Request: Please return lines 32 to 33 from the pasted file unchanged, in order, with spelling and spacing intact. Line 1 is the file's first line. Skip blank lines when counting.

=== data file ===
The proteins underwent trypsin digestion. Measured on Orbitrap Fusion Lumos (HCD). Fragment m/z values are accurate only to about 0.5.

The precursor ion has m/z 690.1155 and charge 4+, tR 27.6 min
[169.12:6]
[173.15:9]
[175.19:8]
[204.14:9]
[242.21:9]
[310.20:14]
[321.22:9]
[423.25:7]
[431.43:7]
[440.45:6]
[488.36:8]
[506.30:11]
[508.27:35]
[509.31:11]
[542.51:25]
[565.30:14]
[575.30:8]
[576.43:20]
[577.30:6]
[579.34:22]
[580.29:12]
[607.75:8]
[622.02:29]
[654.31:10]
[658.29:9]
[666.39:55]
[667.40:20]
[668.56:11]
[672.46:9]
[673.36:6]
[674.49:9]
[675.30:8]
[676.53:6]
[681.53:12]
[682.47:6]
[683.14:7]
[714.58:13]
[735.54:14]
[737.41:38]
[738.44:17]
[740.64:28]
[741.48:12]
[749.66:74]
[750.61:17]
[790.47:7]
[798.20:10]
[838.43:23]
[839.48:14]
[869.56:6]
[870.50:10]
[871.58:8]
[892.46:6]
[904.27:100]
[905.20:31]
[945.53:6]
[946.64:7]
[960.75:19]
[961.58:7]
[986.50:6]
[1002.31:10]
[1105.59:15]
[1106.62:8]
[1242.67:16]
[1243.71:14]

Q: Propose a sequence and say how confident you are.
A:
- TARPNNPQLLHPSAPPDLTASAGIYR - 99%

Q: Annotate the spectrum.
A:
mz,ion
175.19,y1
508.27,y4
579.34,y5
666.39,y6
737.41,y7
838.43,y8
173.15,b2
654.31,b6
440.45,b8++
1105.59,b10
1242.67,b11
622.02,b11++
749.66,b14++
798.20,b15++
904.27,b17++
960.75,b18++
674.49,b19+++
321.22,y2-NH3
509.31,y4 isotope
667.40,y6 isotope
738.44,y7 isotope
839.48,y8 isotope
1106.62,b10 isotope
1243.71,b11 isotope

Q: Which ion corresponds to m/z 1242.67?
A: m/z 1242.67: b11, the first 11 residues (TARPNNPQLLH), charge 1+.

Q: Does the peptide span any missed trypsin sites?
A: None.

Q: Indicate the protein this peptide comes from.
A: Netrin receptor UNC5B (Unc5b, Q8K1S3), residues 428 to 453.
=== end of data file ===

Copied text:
[673.36:6]
[674.49:9]